Luckily for Dauberman, Bichir and Farmiga are a quality enough actor and actress that they can make something out of nothing, and there is plenty of nothing behind the characters in The Nun. Bichir comes equipped with some vague backstory about losing a boy during an exorcism, which of course is used to haunt him throughout the film, except the audience never really has much of a connection to it, because by never witnessing the actual event, or having much detail, it’s difficult to relate to Bichir’s character, Father Burke. Farmiga as Sister Irene, on the other hand, has even LESS to work with, with another vague backstory on visions she had as a kid. How did those visions make the Vatican decide she should be a part of this investigation? Dauberman and Hardy don’t seem to care, so why should we? Despite the sorry excuses for character development and an even poorer relationship between the two, Bichir and Farmiga keep the audience engaged, for a time at least, because both try to pull as much out of their roles as they can, resulting in endearing performances that makes you care about them. By the way, the connection those two backstories end up sharing is so laughably coincidental, that I won’t spoil it here, because we all deserve a good, unspoiled joke, and I won’t ruin this one for you.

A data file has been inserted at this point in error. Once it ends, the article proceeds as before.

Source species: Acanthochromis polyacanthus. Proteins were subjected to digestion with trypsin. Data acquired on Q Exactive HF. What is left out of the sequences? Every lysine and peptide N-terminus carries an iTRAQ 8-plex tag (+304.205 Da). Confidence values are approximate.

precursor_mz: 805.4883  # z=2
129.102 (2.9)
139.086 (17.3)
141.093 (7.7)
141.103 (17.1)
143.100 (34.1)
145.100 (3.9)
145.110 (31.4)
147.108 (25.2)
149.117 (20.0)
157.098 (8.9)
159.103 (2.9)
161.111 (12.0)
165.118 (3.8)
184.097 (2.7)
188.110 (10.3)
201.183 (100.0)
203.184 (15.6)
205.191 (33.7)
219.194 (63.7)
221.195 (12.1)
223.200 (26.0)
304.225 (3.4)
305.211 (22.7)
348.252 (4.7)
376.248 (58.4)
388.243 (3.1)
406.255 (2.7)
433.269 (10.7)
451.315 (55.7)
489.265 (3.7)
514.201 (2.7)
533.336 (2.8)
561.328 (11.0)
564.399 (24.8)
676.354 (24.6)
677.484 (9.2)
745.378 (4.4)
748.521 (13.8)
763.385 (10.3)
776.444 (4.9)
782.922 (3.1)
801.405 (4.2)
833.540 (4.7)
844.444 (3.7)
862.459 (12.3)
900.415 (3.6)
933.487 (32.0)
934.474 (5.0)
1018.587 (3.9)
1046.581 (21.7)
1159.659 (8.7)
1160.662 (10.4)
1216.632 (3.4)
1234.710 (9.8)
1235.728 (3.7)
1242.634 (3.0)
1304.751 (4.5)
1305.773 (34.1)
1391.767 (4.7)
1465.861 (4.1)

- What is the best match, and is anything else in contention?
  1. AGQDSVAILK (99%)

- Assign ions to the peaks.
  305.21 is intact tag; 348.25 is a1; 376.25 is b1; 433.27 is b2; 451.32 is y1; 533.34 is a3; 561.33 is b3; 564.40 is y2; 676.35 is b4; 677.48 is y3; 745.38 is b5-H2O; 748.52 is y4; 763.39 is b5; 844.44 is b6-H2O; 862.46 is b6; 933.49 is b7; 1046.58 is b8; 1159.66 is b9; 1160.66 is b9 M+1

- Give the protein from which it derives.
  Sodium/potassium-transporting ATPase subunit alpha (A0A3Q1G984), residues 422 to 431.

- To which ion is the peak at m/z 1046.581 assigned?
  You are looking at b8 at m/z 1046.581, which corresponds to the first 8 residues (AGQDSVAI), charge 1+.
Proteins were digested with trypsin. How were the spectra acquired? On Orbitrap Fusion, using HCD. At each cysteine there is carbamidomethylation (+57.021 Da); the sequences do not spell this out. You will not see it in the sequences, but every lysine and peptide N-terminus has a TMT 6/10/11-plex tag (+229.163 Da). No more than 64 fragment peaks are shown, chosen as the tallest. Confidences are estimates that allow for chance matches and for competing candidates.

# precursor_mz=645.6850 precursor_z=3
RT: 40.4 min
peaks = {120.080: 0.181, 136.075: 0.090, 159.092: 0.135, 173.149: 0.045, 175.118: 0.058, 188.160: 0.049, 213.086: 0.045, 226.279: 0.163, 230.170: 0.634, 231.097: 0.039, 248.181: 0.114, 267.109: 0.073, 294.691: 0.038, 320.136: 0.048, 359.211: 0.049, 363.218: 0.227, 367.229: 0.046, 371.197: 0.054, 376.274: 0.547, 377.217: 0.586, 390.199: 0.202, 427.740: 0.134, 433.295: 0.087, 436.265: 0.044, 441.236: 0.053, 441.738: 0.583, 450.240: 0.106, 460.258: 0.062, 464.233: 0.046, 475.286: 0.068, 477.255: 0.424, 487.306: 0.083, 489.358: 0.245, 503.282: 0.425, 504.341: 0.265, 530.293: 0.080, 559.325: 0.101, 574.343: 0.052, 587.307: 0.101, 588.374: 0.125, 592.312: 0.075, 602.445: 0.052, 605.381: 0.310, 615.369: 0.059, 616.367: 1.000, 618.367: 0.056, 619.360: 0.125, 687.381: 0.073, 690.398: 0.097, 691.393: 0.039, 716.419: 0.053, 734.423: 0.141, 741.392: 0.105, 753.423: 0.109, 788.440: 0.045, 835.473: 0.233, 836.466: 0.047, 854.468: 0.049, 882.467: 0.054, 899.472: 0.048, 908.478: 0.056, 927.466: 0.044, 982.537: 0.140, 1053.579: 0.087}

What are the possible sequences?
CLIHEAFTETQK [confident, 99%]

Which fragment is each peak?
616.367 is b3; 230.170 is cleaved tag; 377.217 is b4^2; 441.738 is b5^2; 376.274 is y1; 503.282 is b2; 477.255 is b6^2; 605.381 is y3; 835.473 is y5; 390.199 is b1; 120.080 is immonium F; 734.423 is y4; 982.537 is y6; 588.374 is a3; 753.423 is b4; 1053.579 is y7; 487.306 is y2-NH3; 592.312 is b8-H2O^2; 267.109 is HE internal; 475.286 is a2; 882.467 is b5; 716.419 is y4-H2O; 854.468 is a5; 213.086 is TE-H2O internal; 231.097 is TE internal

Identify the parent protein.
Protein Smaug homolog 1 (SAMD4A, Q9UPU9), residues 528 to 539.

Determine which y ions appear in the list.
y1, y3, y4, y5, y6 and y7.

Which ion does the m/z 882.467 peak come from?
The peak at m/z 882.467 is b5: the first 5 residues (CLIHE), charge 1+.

So how about the Nun herself (Bonnie Aarons)? Surprisingly, the effects in The Nun are actually one of the high points of the film (for the most part). The Nun looks good, and Aarons brings a creep factor to the character with slow, precise movements and looks that genuinely unnerve. But it’s the practical effects which really shine. Hardy seems to understand that CGI should only be used when necessary, and while it’s still quite a bit overused, the practical FX provided is great and makes The Nun stand out a bit from the other standoffs in the sense that it has an overall darker tone. There are some grisly images in The Nun, whether it be faces half eaten by birds or undead, frozen corpses, the effects are generally er, effective, and have an element of gore that hasn’t been seen in previous films in The Conjuring universe.